I couldn’t quite decide what to do with myself this morning – it wasn’t a fabulous day, and no birds were being reported in the vicinity that made me want to grab a camera and jump in the car. Luckily R came to the rescue by offering cake, which got me up out of my desk chair in short order. While we were in Stratford the most photogenic thing I saw was a juvenile swan bathing on the river, and I’ve posted a handful of photos of her to Facebook if you’d like to see them. I’m beginning to be cautiously hopeful that the avian ‘flu outbreak in Stratford may have burned itself out now, because the remaining birds all seem pretty fit and active. Here’s hoping.
Back at home I did a couple of small jobs in the garden, including emptying and washing out one of the bird feeders, and then I took the macro and went looking for invertebrates. In particular I wanted to know if the bugs and weevils that have been overwintering in plain view were waking up yet, and I to my surprise I discovered that the birch catkin bug roost on the photinia (at least 20-strong at the beginning of this week) has now completely dispersed. Imagining them trudging upwards towards the catkins, I found myself peering up into the birch trees in the hope of spotting some of the little guys, but given that they’re only around 5mm long this was clearly a fool’s errand.
I had slightly more luck in finding some pairs of weevils on the hazel trees, though they’re also beginning to move around – one catkin that has hosted a single pair for the past few weeks has now acquired a second couple, and other pairs have disappeared since I last counted them. However in compensation, while I was searching for Oxystoma pomonae I began to find female hazel flowers instead, and as is usually the way with these things, once I got my eye in I spotted them almost everywhere I looked.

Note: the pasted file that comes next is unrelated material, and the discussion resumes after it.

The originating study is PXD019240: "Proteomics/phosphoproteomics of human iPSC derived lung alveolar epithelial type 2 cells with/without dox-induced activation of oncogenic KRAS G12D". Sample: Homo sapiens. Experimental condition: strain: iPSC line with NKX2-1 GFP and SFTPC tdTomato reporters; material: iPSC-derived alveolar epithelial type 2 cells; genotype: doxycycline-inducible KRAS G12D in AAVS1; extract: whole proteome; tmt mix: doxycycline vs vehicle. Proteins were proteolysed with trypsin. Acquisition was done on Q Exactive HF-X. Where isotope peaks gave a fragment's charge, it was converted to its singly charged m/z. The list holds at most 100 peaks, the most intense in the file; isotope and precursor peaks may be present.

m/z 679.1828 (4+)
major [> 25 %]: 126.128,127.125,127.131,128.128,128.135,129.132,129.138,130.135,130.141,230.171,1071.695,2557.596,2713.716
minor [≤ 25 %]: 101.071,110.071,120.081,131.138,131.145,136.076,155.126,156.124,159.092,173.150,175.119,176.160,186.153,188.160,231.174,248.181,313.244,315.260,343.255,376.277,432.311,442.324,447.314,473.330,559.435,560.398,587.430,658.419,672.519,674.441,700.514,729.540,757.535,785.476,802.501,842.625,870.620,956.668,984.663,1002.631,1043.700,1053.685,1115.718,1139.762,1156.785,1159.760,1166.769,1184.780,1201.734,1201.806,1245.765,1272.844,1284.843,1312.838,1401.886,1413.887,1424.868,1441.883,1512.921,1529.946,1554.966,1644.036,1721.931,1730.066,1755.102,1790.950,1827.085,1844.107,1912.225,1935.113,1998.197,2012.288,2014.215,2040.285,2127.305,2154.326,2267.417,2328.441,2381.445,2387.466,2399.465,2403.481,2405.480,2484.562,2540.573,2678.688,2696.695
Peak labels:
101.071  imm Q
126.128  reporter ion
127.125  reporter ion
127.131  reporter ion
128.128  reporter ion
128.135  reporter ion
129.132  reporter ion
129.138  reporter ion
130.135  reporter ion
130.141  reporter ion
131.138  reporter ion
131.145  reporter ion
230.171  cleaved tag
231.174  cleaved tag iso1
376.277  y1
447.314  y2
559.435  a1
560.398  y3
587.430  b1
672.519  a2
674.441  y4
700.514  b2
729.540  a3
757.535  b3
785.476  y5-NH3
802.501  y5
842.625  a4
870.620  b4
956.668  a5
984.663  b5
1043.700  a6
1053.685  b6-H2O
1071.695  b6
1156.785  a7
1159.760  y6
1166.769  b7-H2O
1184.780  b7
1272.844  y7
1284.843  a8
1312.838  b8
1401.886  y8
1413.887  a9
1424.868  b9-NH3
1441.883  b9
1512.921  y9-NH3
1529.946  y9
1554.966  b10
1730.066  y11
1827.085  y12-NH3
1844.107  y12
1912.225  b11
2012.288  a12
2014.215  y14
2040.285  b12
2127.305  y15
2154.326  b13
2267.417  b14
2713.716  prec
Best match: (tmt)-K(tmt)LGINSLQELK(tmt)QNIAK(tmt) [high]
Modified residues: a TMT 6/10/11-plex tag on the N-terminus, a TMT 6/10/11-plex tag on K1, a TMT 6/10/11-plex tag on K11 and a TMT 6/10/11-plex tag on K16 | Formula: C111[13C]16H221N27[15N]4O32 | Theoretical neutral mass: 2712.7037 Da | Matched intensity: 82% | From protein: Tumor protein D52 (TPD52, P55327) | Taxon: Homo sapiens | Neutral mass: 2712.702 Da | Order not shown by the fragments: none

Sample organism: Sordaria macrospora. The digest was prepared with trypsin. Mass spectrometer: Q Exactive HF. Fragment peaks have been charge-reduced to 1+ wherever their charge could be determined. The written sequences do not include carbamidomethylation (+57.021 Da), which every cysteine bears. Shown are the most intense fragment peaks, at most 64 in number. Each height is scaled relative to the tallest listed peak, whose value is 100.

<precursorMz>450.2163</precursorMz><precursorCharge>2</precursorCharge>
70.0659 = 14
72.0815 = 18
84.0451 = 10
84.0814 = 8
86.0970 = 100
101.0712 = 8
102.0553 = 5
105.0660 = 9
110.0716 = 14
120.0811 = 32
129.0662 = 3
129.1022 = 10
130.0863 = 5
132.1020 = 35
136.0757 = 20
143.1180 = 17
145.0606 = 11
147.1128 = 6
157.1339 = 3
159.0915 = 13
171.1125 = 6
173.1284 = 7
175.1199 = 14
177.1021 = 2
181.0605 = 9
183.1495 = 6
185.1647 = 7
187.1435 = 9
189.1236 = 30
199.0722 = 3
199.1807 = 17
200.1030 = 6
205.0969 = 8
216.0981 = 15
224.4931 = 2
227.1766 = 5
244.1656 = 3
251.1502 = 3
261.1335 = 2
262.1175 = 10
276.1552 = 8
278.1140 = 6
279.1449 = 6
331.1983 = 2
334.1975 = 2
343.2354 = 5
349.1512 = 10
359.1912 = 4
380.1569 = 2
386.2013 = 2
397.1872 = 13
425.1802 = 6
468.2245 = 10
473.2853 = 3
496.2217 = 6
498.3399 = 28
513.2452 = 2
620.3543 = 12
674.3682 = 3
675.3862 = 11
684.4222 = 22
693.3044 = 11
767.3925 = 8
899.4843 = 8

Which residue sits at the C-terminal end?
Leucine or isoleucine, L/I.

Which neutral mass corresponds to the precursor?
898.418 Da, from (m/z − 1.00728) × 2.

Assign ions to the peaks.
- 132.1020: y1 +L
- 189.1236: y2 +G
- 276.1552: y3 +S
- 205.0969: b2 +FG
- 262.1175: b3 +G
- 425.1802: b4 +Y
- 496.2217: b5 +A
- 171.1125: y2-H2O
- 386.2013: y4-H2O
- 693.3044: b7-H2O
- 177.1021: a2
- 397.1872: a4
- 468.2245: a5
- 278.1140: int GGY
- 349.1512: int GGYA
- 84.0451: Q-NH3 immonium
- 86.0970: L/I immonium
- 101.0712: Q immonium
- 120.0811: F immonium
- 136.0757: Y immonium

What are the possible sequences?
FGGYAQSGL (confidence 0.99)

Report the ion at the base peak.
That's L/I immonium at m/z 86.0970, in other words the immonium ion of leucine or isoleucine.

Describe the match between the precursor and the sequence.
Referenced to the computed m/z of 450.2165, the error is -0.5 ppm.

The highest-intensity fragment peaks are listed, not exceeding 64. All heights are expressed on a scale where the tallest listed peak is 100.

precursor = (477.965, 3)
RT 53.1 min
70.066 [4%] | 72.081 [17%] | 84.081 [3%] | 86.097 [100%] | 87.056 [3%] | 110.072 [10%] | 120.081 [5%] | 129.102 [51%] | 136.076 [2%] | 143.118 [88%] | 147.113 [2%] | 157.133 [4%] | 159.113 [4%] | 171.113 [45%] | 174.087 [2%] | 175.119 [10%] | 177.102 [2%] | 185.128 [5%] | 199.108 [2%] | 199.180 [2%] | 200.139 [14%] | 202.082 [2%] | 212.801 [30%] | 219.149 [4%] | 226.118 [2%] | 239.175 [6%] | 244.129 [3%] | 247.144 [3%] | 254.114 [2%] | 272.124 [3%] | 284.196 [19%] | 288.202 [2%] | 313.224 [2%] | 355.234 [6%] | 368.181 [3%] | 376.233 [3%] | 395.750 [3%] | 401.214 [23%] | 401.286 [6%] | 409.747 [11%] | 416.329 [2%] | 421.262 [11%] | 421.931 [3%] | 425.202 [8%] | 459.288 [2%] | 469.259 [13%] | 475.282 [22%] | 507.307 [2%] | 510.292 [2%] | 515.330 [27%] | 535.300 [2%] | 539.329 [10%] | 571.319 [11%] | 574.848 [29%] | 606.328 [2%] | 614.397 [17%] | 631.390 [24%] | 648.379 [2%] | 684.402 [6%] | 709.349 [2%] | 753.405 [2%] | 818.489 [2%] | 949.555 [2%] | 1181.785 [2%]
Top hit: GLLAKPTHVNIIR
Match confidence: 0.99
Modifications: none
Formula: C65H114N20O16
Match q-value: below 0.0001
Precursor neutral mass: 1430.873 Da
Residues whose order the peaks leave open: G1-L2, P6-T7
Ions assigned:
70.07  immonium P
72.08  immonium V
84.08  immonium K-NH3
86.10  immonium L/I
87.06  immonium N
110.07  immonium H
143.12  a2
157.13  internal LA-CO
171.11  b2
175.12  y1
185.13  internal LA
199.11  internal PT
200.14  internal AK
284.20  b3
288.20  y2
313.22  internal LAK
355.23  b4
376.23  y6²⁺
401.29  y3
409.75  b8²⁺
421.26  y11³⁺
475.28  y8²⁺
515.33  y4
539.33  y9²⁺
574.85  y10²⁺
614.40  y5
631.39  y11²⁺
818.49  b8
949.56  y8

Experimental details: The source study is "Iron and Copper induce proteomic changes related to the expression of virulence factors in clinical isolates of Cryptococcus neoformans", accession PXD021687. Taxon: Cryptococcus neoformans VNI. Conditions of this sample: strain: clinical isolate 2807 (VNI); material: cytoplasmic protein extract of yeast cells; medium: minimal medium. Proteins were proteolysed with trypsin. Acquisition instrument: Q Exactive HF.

Hazel trees are described as monoecious, which means that they produce male and female flowers on the same plant. Each yellow catkin contains over two hundred tiny male flowers; in the autumn the catkins are quite short and the flowers are covered by tightly overlapping scales, but as they mature they lengthen and the scales open, revealing the flowers and allowing them to release their pollen. By contrast the female flowers develop in clusters inside buds, from which their sticky red styles protrude – in other words, this is not a single red flower, but the clustered pollen receptacles of several flowers.
Though it’s possible to find hazel buds and catkins very close together, or even on the same twig, hazel is not a self-fertile plant, so the catkins in the background here can’t fertilise the flowers within this bud. Cross-pollination is needed from another compatible hazel tree, and to this end the catkins produce a huge quantity of pollen, which is dispersed by the wind. This seems inefficient and wasteful, but it must work reasonably well because every autumn the hazel trees scattered around my garden are covered in clusters of nuts, and every winter I find myself crunching around on a layer of husks that have been discarded by the squirrels.